In the excitement of getting your first chickens it’s easy to overlook this point, but somebody will have to look after them whenever you are away from home.
Remember that the chickens will need to be let out in the morning and closed safely
into their house at night. They must also have fresh food and water. An automatic door opener/closer is helpful, but chickens should still be checked at least once a day to make sure that all is well. They can get ill very quickly and a sick hen is likely to be attacked by the others, so regular inspections are essential.
However, even the most committed chicken keepers usually manage to escape occasionally – it’s just a matter of planning. Try to have your plan in place before the chickens actually arrive, to avoid being caught out when that unexpected invitation to a weekend away crops up.
The best bet is to find somebody local who is prepared to look after your flock in exchange for some eggs. Or there may be other chicken keepers living nearby and you can help each other out. It’s worth asking around.
Failing this, you will probably have to pay someone. A local youngster or pensioner might be interested in earning some extra cash, or you could look for a professional pet-sitter. Check out the notice boards in your feed store and vet’s waiting room, or try an on-line search. A pet-sitter will probably charge per visit, so if you are away a lot an automatic pop-hole door could save money in the long run. There are also pet-sitters who can move into your house if you wish, and take care of everything.
Whoever you choose, make sure they know how to look after chickens and are happy to do all that is required. Always check references carefully.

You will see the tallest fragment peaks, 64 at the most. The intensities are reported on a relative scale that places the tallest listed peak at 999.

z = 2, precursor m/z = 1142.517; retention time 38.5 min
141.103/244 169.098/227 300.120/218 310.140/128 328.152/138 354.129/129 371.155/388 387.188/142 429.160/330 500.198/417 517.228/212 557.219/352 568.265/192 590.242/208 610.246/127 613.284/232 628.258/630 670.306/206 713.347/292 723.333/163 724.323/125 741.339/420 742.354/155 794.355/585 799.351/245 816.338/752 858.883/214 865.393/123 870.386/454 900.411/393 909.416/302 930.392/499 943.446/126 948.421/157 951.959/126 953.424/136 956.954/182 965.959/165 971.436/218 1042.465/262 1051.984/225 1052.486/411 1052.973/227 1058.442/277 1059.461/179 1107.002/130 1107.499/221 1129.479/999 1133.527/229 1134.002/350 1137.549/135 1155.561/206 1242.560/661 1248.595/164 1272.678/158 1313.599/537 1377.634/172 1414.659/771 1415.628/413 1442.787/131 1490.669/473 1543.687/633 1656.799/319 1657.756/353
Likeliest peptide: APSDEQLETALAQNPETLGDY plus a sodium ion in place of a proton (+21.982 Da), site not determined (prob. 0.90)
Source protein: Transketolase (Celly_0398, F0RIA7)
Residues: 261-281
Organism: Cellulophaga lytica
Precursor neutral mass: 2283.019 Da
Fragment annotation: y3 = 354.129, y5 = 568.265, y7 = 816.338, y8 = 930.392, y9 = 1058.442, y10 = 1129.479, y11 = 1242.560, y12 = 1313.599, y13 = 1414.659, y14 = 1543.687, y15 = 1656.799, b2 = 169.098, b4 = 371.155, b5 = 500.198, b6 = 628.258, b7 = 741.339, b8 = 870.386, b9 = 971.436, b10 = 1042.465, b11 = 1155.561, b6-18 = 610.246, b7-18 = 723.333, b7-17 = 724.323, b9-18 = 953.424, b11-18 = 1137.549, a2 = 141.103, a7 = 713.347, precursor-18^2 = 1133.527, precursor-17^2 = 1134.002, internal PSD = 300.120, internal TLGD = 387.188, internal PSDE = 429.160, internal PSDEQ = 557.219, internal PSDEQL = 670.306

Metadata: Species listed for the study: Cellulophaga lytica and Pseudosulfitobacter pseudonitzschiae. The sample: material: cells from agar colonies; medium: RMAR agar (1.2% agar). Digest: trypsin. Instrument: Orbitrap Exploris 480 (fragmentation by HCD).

Chickens don’t like change, so try to keep them in their own environment and routine if at all possible.
Relocating your chickens
Maybe none of the above options are workable, in which case you might have to consider relocating your chickens when you go away.
If you have friends or family who are happy to help but live too far to come in every day, you might be able to take everything over to their house. Just make sure they understand how to care for chickens, or if they already have some, remember that the two groups must be kept separately. Check too what chicken predators they might have locally – including family dogs.
There are many establishments now offering chicken boarding. Although some places might require you to bring your own housing, usually a house and run is provided for each flock of chickens. Confirm that this is always moved to fresh ground, and thoroughly disinfected between every change of occupants. Check too that there is electric poultry fencing around the site. Have a good look at the place before letting them look after your precious hens – make sure that everything is well-maintained with happy, healthy residents.
Provide feed yourself or make sure your chickens will be fed their familiar brand, as changes in diet can lead to digestive upsets.
Although I’ve never tried chicken boarding, some places do look very professional, even offering extra services such as nail trimming and wing clipping!
Chickens on the move
If you do have to move your chickens, it’s a good idea to add apple cider vinegar to their drinking water for a few days afterwards. It will help their systems cope with any stress caused by the change.
You can also keep stress levels to a minimum by avoiding overheating during their journey. Hot, overcrowded conditions will cause suffering or even fatalities, so make sure travelling boxes are spacious and airy. Put them on the back seat rather than in the boot, so that you can keep an eye on the temperature, and in warm weather try to travel either first thing or at night. As with dogs – never leave chickens in a parked car!
When you’ve found someone reliable to look after your chickens, do all you can to make it as easy as possible!
Leave plenty of feed and bedding plus cleaning out equipment. Check everything is in good repair and working properly: house, run, feeder drinker, electric fencing, automatic doors (put in new batteries before you go).
Write down a list of instructions, including a contact phone number and details of your vet. A copy of your chicken reference book and details of poultry websites / forums may also be helpful.
Yes, you really can have it all – happy chickens and happy holidays!